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Professional Standards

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I'd be interested to know your thoughts on professional standards. I see what appears to be quite varied attitudes to professional standards on the boards. Sometimes it is lack of knowledge, sometimes it is because people don't think they apply to them or that they will gain success by only acknowledging the ones the choose to adhere to, and for others it's a strict code of conduct, or simply the level of detail to which they try to produce.

So what do professional standards mean to you? Do they apply? If not why not?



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I was deliberately leaving it open. Maybe too open as the lack of response perhaps shows! That or it just isn't an interesting enough topic!

There are professional standards, the standards to which a musician, writer, producer, manager would try to adhere. I was thinking it could be useful to debate them and what they mean, why they exist etc...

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I thought it was interesting, maybe over-broad... my first thoughts is that there are standards of integrity in conducting business, e.g. on-time delivery, paying bills, that are common to the success of any enterprise, and also the attention to detail and quality one puts into their artistic "product", whether or not they view their work as commercially valuable...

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yeah there is definitely a huge element of the individuals aspirations. that said most do still want to show their work off as well as they can be that the standard of their work, the way they lay it out, the standard of the recording etc, but as we know professional standards do go way beyond that.

people draw lines, what applies and what doesn't with very little thought. What is in their best interest is sometimes not obvious, and that applies at whatever level you are at.

The other part of the equation is discipline. People may know what to do or how to behave but actually doing it can be a different matter. I include myself in that!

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There might be another aspect to it, too...

The professional-grade creation of music is, quite clearly, a craft that must take many, many years to master. And it is, I think, the fundamental nature of such crafts that ... those who begin to master it, do not fully recognize nor appreciate their own skill and experience. I am, by trade, a professional software designer of more than 30 years' experience, and I cannot fully explain (nor do I know myself) why it is "easy" for me to create the very intricate software creations that I do. (I've looked back at my own work, and marveled at it, and tried to figure it out as though it were the work of a stranger ... which, by then, it is.)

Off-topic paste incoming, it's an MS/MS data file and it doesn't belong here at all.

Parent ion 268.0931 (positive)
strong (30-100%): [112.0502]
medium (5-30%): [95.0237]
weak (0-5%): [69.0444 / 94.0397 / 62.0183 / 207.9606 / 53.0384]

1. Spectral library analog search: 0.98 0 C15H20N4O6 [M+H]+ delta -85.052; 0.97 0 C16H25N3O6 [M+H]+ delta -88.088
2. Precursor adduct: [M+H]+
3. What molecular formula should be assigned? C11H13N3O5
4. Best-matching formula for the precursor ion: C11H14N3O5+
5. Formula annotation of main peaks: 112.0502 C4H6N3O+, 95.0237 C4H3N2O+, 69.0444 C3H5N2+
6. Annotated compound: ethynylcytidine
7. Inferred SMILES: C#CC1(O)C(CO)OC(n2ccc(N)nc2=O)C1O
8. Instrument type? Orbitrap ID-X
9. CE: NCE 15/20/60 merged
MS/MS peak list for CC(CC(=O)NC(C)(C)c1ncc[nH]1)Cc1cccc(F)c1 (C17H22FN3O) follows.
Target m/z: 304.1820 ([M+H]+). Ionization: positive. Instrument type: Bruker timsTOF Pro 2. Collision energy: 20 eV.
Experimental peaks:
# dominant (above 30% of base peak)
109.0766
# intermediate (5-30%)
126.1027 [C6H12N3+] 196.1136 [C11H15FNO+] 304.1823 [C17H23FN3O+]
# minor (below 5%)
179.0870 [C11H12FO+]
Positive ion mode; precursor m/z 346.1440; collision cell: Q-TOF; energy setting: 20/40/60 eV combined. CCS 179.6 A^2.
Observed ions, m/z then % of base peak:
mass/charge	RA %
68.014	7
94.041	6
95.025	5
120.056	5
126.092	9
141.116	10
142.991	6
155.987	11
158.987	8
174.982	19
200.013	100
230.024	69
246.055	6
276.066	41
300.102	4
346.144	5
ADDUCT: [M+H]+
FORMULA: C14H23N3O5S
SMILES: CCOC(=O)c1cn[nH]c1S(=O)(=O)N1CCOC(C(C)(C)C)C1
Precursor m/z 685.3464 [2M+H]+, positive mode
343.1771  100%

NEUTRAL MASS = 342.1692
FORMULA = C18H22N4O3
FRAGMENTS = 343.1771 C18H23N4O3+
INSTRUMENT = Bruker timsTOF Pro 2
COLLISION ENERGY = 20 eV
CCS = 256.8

Music, then, is an avocation. It is a pursuit that I choose to pursue intensely, as I pursue many things, but I have never seriously thought of switching my profession to it. I know that, if I were to walk into a recording studio or some-such, I would be a tyro. So I choose not to hold myself to such a standard, and I therefore enjoy music ... and the challenge of music-making ... at what might be called "a serious, Nashville-almost-resident amateur" level.

And even so: "Music is the Universal Lady." She courts all men (and women, of course), but forever yields to none of them. We certainly do not want to close any doors, anywhere, to anyone. (Nor do I wish to imply any such motivations or thoughts, John, to you! "Obviously not so...") We want them all to experience the magic of music (and, perhaps, to overcome their youthful but painful music-lessons...) If they want to hold themselves out to being, or to becoming, music professionals, then surely they will have no choice but to reach as high as they can ... just to survive. Every profession, in the end, is like that. (Including mine.)

I am now beginning my third reading of Jimmy Webb's Tunesmith. I am still amazed by it ... still struggling to understand it. Still challenged. Still lovin' it.

Edited by MikeRobinson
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  • 4 weeks later...



Not making promises that are impossible to keep.

Not making promises that you simply have no intention of keeping.

Not wilfully breaching contracts when it suits one.

Not breaching contracts through negligence.

Setting realistic deadlines.

Working to a standard of excellence at all times.

In short, being everything that most industry "professionals" are not.

Edited by Prometheus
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  • 2 months later...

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